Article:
Tuesday , February 27 2024
Dark, rain-soaked streets and men in trenchcoats fighting for their survival... it has to be film noir.

DVD Review: Film Noir Classic Collection, Vol. 4

A skeleton is found one morning, having washed up onto the beach. There are no clothes, no flesh, and no clues as to what happened. Or are there? In comes the forensic expert who correctly identifies the bones as being those of a woman and helps a detective string together the pieces of what happened to the unlucky lady.

Is this a plotline from the next episode of CSI? It certainly could be, but it's actually the plot of Mystery Street, directed by John Sturges (The Great Escape), and starring Ricardo Montalban (Star Trek 2: The Wrath of Kahn) as Lieutenant Peter Morales.

Mystery Street is just one of the gems that make Film Noir Classic Collection, Vol. 4 worth the price. While the ending is destined from the start in Mystery Street, watching the tale unfold and the origins of CSI come to pass in the form of Dr. McAdoo of Harvard University (Bruce Bennett) more than make up for it. It is a fast-paced film, well handled by Sturges, and the young Montalban shines in his role.

However not every film in the set is quite as exciting or fresh fifty years down the line, such as Where Danger Lives, starring Robert Mitchum and Faith Domergue (and with appearances by Claude Rains and Maureen O'Sullivan). In this story, a doctor falls in love with a woman who has attempted suicide, and ends up drawn into her web of lies, deceit, and trickery. Mitchum, as Dr. Jeff Cameron, is given the impossible task of convincing the audience that he would completely throw away his current relationship in hopes of being able to love, and save, Domergue's Margo Lannington. The cast is strong enough, and Claude Rains gives a good performance in his small role, but the story fails to engender any sort of sympathy for Cameron. The notion that he has a concussion and so may not be thinking straight as the story progresses is a foolish way to try to make him more appealing to the audience.

Mitchum appears again in the set in The Big Steal, which places him opposite Jane Greer, from the true noir classic, Out of the Past. The Big Steal may not be as good as Out of the Past, but it is certainly better than Where Danger Lives.

The Film Noir Classic Collection, Vol. 4 includes ten different movies on five discs: Act of Violence/Mystery Street, Crime Wave/Decoy, Illegal/The Big Steal, They Live By Night/Side Street, Where Danger Lives/Tension. All the films have been digitally remastered and look wonderful. Additionally, each comes with a brief featurette and theatrical trailers.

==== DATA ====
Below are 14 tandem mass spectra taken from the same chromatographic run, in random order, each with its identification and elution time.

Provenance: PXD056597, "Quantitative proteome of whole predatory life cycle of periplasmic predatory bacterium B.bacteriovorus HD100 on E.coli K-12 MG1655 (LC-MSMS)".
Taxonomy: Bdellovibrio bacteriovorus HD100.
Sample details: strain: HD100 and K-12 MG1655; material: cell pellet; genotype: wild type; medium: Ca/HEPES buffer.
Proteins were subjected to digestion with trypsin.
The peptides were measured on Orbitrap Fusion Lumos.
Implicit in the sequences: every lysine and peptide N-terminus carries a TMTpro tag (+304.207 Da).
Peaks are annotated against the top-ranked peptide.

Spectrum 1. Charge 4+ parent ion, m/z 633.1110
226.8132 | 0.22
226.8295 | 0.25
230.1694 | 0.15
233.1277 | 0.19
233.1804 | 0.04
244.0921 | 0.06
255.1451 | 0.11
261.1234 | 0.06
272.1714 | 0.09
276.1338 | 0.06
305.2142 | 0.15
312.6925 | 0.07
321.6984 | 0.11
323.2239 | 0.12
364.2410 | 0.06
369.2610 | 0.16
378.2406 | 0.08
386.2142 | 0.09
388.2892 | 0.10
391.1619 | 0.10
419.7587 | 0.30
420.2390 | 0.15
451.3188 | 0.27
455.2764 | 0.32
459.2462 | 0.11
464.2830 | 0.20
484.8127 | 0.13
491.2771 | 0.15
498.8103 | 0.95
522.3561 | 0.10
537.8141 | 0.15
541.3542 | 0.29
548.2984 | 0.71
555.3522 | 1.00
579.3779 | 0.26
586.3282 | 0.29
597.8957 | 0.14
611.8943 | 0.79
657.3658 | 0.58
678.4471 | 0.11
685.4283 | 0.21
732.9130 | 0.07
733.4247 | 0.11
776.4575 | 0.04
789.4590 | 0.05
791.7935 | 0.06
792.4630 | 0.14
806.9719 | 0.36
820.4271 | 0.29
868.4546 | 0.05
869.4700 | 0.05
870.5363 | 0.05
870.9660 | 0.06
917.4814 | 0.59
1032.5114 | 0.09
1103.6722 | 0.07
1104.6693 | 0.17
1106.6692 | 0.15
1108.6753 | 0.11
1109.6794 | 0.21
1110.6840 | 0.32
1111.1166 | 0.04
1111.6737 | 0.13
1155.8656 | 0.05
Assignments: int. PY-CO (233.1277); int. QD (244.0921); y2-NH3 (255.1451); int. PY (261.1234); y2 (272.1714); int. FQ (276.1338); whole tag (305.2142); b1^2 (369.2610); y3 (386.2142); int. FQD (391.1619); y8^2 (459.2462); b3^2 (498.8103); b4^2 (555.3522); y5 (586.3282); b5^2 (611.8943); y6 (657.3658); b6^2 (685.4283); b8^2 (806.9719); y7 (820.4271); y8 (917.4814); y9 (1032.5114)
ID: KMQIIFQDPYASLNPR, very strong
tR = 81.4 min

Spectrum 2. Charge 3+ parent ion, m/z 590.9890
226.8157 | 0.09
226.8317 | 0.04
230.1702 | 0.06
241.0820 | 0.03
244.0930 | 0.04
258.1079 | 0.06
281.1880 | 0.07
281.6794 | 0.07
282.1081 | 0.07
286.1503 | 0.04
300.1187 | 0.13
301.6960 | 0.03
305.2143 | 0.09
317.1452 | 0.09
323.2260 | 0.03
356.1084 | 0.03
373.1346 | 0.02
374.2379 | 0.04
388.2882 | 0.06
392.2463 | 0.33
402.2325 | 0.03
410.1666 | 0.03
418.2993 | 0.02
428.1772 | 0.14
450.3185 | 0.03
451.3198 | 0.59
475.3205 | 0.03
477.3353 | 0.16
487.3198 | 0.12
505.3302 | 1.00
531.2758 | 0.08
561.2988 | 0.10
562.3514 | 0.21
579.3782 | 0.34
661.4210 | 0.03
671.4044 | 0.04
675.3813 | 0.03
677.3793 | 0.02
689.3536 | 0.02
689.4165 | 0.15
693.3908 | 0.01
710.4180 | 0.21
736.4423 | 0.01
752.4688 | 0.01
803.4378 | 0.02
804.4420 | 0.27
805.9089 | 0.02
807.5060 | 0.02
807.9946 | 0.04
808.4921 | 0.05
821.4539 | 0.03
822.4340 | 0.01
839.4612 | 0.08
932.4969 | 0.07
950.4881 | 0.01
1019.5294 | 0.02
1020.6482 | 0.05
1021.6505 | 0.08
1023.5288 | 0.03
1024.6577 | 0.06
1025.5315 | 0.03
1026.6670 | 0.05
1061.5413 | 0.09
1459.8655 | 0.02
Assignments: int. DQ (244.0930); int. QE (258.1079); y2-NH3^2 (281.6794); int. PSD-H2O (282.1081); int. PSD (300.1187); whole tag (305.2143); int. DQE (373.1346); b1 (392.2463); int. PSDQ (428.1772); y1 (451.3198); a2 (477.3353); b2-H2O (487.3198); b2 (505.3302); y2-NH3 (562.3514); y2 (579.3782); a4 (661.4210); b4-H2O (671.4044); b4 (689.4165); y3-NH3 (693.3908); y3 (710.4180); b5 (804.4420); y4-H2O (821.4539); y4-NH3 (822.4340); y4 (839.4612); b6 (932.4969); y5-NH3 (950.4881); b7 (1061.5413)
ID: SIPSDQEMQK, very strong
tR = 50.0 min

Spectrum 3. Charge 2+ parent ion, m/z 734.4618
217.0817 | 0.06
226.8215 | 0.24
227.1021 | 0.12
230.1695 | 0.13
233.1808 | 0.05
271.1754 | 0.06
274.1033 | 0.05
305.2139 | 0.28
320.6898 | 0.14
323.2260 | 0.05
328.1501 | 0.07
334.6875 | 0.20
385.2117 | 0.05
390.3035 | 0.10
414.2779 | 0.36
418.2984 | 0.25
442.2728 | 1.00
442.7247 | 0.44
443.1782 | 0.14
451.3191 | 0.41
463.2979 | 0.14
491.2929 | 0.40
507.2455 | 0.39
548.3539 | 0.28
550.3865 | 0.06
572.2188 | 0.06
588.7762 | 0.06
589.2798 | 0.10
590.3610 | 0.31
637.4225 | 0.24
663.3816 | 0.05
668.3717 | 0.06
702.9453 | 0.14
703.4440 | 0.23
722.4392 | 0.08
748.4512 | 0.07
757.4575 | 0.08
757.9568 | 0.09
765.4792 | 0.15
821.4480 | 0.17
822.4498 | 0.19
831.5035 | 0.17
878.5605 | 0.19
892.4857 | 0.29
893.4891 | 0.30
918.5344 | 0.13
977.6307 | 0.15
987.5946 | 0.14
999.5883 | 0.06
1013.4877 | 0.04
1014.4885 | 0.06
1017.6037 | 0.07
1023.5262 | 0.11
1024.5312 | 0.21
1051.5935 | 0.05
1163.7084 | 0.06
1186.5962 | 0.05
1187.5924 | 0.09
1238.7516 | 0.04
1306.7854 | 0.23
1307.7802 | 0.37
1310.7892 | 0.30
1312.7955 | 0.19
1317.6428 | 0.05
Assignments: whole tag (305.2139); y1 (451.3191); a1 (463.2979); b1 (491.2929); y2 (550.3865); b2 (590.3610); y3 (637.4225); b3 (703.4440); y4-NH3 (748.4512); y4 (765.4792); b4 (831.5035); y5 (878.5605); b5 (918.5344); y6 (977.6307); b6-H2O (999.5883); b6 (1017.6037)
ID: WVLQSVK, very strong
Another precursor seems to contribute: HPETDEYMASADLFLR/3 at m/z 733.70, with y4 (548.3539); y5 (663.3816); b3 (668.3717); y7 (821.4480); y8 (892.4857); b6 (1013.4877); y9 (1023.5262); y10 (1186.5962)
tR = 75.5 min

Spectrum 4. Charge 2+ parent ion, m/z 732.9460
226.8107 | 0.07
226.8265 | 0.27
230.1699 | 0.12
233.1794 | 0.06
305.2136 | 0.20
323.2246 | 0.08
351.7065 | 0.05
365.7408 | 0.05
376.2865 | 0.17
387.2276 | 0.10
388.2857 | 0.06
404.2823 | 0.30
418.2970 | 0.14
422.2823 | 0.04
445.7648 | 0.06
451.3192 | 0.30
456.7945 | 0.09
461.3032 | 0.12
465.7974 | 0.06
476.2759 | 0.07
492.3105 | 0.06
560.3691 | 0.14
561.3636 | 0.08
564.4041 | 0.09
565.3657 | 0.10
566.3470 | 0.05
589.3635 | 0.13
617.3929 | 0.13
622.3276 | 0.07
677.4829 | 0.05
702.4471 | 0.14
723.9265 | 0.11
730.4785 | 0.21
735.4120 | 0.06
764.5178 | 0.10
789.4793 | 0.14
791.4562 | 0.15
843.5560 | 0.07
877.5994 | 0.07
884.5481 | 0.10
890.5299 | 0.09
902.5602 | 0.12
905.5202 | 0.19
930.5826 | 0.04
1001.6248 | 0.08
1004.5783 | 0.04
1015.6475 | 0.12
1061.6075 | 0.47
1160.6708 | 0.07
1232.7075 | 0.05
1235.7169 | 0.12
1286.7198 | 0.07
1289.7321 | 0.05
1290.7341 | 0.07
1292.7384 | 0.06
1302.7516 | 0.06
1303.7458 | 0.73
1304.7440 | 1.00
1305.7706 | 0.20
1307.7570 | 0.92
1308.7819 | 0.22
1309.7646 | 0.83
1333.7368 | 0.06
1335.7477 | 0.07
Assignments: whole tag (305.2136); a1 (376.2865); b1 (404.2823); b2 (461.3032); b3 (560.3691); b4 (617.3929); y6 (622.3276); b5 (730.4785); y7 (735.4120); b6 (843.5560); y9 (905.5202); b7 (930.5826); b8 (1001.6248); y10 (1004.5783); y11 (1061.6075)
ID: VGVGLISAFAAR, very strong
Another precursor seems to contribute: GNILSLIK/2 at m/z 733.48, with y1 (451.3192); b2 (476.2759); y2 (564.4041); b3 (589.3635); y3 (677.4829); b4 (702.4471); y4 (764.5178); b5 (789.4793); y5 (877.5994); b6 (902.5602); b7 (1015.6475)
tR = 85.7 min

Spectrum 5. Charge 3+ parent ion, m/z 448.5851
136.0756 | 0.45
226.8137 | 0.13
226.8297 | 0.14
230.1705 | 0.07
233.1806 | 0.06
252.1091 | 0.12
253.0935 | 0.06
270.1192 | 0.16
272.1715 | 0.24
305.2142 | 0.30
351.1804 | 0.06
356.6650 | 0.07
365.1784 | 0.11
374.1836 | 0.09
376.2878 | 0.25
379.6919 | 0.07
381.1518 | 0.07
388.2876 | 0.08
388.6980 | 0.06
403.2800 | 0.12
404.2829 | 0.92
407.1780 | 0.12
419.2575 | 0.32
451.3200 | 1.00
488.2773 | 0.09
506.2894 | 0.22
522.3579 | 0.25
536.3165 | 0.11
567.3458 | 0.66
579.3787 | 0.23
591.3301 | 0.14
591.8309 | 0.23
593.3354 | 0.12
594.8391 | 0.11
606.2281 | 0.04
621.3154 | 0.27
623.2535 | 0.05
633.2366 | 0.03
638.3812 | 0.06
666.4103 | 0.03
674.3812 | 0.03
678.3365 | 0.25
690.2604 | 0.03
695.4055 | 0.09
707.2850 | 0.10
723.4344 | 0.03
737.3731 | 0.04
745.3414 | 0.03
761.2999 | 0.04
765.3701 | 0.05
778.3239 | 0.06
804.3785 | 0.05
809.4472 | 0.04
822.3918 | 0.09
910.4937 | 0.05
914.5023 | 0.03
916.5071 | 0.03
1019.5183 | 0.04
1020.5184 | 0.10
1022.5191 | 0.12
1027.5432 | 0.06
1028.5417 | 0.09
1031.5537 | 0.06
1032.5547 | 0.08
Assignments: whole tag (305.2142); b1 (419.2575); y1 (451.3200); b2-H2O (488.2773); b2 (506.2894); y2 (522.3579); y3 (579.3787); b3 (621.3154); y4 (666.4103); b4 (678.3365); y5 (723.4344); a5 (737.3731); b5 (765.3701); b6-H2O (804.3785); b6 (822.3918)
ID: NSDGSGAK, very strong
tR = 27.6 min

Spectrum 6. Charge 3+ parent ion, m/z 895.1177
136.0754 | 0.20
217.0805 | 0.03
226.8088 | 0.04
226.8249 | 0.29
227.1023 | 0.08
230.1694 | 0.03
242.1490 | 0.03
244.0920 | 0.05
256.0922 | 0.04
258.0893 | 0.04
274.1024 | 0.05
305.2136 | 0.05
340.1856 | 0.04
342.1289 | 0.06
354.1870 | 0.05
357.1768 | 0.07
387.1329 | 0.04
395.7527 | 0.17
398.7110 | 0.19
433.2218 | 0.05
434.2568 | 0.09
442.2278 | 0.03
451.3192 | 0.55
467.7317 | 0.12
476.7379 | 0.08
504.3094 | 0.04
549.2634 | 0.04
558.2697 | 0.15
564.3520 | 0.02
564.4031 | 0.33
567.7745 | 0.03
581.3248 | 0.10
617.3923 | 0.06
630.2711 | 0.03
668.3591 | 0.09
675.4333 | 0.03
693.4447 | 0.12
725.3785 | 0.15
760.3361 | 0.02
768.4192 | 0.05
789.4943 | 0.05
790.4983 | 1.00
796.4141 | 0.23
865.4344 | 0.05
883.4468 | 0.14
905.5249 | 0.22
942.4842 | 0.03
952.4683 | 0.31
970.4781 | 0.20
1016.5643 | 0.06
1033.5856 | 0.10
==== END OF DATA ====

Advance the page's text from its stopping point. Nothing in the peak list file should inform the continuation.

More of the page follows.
Perhaps my favorite in the set is Illegal, starring Edward G. Robinson as an ex-prosecutor and directed by Lewis Allen. Robinson was in numerous film noir pieces, including the famed Double Indemnity. Here though, Robinson is the lead, and has to face the enormity of his mistake upon learning that he sent an innocent man to the chair. After going on a serious bender, he ends up working as a not terribly honest, but incredibly smart, defense attorney. Eventually, he has to make a decision between doing the right thing and continuing to head down his current path. As with many noir pictures it is at times funny but more often dark and serious. Robinson is, as usual, a true standout and carries the entire movie.

One of the best features of this set, however, are the DVD commentaries. Each film has a film professor or historian discuss the work, including looks into the filmmakers, actors, and genre as a whole. Having worked for him in the past I may be partial, but Dr. Drew Casper's look at Act of Violence is a real treat. Though it sounds at times that he (and many of the other people providing commentary tracks) are reading from notes, the sheer depth and breadth of information provided by Casper is quite astounding. He provides information on every aspect of the film and genre and is well worth the time it takes to watch the movie again.

Not every movie in the Film Noir Classic Collection, Vol. 4 is the strongest entry into the genre, but they all have aspects that intrigue. For a fan of the genre or older movies, it is a worthy addition to any collection.

About Josh Lasser

Josh has deftly segued from a life of being pre-med to film school to television production to writing about the media in general. And by 'deftly' he means with agonizing second thoughts and the formation of an ulcer.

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